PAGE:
Quoting help

John j

Mono Don
f**k it just think of a three digit number and times it by 4 .

Job were on a min for a turkish guy. Nice fella. Tell us other plasterer was 250 cheaper but he was desperate and thought he give us a go . By sounds of it were better but not as quick. Then he says ididnt argue over price but will next time . Next time i.ll go 400 over and he.ll be happy when i knock 200 of lol


Private Member
Don't know if it works or not but for a while I been working all my qoutes labour and mats and then add 15% to cover all my overheads ,fuel, insurance etc...don't put it on the quote to customer but have it in mind
I would hazard a guess at £20-60 a day to cover running costs for 1 man band
Do what ever works to increase job leads. Personally think you will earn a wage (a good wage don't get me wrong) at £120 a day but you need profit . Put a mark up on materials, labour tool hire. Buy in bulk on beads, scrim PVA etc. So instead of your pricing structure looking like this:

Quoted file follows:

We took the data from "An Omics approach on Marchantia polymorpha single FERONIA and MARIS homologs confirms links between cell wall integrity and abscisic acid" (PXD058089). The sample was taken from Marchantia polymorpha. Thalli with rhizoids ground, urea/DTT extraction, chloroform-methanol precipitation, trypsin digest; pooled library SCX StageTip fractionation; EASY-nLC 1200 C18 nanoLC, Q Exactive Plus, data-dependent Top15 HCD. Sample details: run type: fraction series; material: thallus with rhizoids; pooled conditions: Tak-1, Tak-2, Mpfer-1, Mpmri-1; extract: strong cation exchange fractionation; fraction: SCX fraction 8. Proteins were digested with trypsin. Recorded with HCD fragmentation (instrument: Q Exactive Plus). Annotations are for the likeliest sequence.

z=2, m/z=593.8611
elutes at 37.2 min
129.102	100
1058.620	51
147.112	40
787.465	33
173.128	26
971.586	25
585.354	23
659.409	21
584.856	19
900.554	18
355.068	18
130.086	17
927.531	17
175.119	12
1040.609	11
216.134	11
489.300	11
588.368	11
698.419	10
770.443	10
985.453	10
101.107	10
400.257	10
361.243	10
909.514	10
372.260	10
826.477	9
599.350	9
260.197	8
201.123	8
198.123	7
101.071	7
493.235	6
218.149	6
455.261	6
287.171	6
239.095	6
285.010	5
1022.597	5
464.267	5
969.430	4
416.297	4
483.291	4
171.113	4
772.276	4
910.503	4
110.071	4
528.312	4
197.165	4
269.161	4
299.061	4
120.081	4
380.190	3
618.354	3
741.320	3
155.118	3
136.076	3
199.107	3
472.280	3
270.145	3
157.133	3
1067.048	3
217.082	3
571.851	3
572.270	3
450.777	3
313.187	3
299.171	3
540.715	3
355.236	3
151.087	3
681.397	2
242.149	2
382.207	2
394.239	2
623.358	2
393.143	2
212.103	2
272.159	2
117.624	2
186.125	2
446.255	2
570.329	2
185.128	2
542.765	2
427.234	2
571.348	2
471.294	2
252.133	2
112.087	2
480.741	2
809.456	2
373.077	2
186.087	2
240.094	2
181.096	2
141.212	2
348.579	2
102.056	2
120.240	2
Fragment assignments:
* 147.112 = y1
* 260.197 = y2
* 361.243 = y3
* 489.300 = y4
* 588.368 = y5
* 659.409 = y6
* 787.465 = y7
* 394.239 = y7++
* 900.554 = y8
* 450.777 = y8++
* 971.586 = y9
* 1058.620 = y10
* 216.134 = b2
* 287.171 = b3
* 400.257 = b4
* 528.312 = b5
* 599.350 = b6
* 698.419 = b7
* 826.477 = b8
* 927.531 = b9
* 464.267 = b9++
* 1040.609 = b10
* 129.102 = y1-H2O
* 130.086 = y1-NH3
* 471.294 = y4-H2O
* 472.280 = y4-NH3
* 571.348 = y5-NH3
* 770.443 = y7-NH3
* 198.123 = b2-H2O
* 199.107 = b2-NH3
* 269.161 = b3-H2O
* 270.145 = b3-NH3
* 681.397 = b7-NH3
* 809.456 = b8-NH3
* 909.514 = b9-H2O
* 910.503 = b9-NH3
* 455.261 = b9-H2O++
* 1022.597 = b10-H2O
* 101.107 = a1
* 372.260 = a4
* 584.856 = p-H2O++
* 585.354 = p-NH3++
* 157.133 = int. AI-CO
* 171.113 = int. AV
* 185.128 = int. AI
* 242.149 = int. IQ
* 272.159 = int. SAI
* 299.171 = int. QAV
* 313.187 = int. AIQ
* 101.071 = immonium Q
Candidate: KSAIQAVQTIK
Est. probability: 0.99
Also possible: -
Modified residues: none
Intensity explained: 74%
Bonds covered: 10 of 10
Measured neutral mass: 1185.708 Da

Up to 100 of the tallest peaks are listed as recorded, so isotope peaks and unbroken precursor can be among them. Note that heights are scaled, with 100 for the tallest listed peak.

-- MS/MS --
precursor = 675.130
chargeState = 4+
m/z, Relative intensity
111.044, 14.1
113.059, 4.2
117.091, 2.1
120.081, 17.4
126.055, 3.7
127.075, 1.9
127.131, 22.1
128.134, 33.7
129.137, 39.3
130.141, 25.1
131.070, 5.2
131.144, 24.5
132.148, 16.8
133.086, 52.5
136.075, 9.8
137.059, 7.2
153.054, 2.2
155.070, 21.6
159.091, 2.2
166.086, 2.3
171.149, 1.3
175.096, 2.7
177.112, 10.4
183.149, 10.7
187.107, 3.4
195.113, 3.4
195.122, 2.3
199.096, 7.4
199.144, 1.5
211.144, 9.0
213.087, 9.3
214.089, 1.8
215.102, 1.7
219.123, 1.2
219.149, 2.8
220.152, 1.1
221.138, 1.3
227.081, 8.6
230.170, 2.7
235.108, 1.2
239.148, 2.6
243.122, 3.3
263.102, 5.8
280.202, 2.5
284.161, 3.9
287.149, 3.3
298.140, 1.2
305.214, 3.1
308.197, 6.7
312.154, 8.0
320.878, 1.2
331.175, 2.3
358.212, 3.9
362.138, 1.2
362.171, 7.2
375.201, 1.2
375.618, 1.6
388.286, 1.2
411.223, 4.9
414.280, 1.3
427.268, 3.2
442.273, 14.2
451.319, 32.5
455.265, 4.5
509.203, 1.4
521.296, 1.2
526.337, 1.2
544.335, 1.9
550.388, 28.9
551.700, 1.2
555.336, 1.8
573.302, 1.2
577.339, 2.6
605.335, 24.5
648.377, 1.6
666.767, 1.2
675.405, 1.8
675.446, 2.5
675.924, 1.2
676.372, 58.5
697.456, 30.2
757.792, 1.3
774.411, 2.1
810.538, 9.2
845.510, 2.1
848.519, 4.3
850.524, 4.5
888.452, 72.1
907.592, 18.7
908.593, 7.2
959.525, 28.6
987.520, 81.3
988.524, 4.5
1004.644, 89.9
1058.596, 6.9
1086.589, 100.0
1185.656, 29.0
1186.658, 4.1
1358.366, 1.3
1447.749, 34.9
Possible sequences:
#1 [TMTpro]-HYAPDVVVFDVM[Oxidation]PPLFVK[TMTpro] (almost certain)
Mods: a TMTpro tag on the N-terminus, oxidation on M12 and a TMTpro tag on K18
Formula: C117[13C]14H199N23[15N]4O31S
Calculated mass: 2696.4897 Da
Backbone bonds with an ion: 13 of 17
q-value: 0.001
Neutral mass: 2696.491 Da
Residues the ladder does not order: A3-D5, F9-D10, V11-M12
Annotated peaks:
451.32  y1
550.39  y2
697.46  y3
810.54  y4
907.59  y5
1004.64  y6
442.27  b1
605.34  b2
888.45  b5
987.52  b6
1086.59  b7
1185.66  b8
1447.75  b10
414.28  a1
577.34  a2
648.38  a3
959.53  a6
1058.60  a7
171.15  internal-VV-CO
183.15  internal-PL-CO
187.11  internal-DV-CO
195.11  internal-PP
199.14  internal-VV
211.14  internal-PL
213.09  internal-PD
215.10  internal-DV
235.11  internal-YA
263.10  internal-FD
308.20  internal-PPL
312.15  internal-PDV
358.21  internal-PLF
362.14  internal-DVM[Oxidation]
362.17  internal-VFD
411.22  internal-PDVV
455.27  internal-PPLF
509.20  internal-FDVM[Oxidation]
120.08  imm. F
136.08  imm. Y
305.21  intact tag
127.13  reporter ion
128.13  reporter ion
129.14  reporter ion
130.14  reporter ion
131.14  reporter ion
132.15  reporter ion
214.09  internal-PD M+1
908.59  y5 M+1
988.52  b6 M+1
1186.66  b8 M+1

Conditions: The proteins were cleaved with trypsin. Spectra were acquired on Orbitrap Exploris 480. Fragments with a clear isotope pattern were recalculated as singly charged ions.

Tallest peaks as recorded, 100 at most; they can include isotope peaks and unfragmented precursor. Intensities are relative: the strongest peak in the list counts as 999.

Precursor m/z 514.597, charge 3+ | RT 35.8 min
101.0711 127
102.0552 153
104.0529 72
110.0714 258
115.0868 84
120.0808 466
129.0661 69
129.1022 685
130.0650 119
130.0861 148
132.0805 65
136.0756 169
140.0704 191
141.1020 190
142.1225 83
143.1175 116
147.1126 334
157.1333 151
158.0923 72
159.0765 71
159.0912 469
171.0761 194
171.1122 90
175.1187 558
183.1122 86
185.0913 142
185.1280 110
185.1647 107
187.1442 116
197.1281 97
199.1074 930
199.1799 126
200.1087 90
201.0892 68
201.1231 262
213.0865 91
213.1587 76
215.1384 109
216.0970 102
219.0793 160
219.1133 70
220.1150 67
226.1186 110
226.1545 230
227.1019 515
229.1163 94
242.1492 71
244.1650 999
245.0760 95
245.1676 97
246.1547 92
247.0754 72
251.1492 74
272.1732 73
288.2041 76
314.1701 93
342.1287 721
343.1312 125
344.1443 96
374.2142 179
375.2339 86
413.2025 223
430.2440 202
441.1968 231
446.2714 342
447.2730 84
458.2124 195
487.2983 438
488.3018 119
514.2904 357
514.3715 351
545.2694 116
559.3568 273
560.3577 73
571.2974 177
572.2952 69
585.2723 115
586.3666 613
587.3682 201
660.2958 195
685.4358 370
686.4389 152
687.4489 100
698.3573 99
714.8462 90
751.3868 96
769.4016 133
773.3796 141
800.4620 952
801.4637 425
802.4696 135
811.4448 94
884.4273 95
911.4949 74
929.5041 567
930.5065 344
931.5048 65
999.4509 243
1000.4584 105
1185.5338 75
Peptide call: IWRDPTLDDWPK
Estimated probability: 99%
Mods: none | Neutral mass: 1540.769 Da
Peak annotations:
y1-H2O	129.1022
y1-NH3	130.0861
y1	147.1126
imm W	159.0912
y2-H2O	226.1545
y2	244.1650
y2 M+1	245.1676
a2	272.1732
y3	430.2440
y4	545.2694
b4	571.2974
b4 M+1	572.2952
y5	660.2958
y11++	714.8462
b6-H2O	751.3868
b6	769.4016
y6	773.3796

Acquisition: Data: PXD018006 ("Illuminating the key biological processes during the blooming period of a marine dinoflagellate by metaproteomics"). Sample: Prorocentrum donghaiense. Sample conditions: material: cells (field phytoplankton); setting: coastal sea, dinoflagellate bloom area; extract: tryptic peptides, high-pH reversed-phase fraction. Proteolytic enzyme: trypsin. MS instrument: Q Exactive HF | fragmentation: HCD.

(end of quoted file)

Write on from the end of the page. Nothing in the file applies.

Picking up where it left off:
Labour £120.00
Materials £50.00 supplied at cost
Total £170.00
It should look like this!
Labour £160.00
Materials £50.00 + £15.00 handling /profit
Consumables £15.00
Present yourself professionally , with the right approach you can win jobs without being the cheapest. I often win work and mine will be the highest quote. Salesmanship is critical to the domestic market, true location can be a big factor in this. If this is the case target work in more affluent areas or look at planning applications to look for possible future renovations on valuable properties. Think ahead , start setting up plans of action for next year.

Failing that there's always the "warty quid a wall" method . Good luck



Private Member
A proper business will have overheads, and these need to be covered. Profit is not a nasty word and should be a percentage of every job.
Your labour.....blah
Materials & handling (delivery etc)
H&S & cdm
Percentage profit